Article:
The Suitcase Boombox is a vintage suitcase converted into a boombox, complete with two subwoofers and four tweeters. The whole system is powered by two lead acid batteries hooked up to a charge controller, so the boombox can be charged via an AC/DC power supply or even a solar panel. The mini amplifier delivers 25 watts of power per channel, giving the system a lot of volume, comparable to a car audio system. You could definitely take this out to the park and start your own mini dance party or use it to play loud music in your room. What I love most about this project is that no two suitcase boomboxes will ever look the same. Depending on the type of suitcase you use and the size and configuration of your speaker setup, there is plenty of room to apply your own personal style to the project and make something truly unique.
(1x) Vintage Suitcase (I found mine on Etsy)
(2x) 12V/4Ah Sealed Lead Acid Battery Radioshack 55034004
(1x) Pioneer TS-D1720C 6.75" Component Speaker Package Radioshack 55032192
(1x) Pioneer TS-D1720C 5.25" Component Speaker Package Radioshack 55032190 (I ended up only using the tweeters from this package and saving the 5.25" speakers for another project. You can also replace this part with any other 4Ohm tweeter.)
(1x) Sunforce 30-Amp Digital Charge Controller Radioshack 277-110
(1x) Topping TP20-MK2 MKII TA2020 Class T-AMP Digital Stereo Amplifier Amazon
(1x) 3-Ft. 1/8" Stereo to Dual Phono (RCA) Plug Y-cable Radioshack 42-494
(1x) 1/8" Stereo In-Line Audio Jack Radioshack 274-274
(1x) 1/8" Stereo Panel-Mount Audio Jack Radioshack 274-249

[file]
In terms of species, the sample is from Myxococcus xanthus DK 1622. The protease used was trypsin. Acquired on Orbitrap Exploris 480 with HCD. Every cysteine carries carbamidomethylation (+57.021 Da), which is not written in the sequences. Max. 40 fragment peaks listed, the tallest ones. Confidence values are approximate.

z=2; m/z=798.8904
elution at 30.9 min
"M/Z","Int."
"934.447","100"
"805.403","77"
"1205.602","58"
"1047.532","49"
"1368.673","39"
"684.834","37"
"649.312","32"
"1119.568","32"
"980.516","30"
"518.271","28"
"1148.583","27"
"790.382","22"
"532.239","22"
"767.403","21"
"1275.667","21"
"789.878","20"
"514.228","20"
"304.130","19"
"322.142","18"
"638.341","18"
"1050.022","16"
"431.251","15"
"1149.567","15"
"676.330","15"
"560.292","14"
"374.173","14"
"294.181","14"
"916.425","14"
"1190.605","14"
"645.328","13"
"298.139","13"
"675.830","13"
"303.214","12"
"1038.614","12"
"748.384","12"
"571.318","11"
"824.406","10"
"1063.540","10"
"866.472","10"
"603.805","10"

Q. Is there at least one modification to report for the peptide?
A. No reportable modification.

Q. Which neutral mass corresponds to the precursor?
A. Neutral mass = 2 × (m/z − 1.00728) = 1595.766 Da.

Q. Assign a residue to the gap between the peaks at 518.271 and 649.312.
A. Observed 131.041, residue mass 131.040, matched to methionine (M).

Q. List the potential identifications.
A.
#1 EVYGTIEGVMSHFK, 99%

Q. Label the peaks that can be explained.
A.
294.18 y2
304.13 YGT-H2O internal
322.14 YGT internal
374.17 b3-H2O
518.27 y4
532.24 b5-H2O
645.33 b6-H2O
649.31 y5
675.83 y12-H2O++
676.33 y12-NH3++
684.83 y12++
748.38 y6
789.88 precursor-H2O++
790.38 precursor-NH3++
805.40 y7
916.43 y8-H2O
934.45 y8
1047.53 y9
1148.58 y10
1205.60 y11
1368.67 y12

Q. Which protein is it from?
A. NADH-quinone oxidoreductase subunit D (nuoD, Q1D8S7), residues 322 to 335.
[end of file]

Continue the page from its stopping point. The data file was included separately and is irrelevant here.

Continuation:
(1x) 3-Ft. 1/8" Stereo Plug Cable Radioshack 42-223
(1x) 50-Ft. 16-Gauge Clear 2-Conductor Speaker Wire Radioshack 278-1267 (you will only need about 15ft)
(1x) 22 Gauge stranded wire, multiple colors Radioshack 278-1224
(1x) black electrical tape Radioshack 64-2373
(1x) Size M Panel-mount Coaxial DC Power Jack Radioshack 274-1563
(1x) AC-DC 12V 1.5A Power Supply Radioshack 273-316
(1x) M type plug Radioshack 273-344
(1x) 3/16" battery terminal connectors Radioshack 64-3132
Wire Cutters/Strippers Radioshack 64-224
Rosin Core Solder Radioshack 64-009
Soldering Iron Radioshack 55027897
Razor Blade Cutting Tool (for cutting leather suitcase)
Screws (be sure to get some that match the hardware on your suitcase)
Locknuts/nylon nuts (for areas of high vibration) and regular nuts
1/4" plywood - I needed this to add some structural support to my suitcase, if you use a hard clamshell case, you may not require any additional support.
scrap wood (for mounting charge controller)
wire crimper Radioshack 64-225
Step 1: Layout speakers
This step will vary from suitcase to suitcase. My suitcase was 20" wide and 11" tall, this was enough space to mount two 6.75" subwoofers and four 1.75" tweeters. I cut out paper to help visualize the layout of the speakers on the side of the case. Eventually I settled on a symmetric layout, with the two subs in the bottom center, and the tweeters along the upper corners.
Step 2: Clean out suitcase
You'll want to clear out a lot of room to mount all your components to the inside of the suitcase. Use a razor blade to cut out any excess material (cushions, fabric dividers) and remove any extraneous hardware (clips, brackets) with a screwdriver.
Save these scraps, you might use them later in the project (I used them to make a pocket for holding my iPod).
Step 3: Cut out suitcase lining
I used a blade again to cut out the lining of the suitcase, on the side where I planned on mounting my speakers. I also cut out some warped, plastic corner pieces that were sticking up.
Step 4: Install structural supports (if necessary)
The walls of my suitcase are made of leather with a fabric lining, on their own they will not be able to support the weight of 2 subs and 4 tweeters. I cut out a piece of 1/4" plywood so that it could fit snugly against the wall of my suitcase and provide extra support. I used a laser cutter to cut out the speaker mounting holes (pdf of cutlines attached below), these cuts could also be cut with a jigsaw or Coping saw. I kept the tolerance of my support structure tight, so it essentially press fit up against the suitcase wall.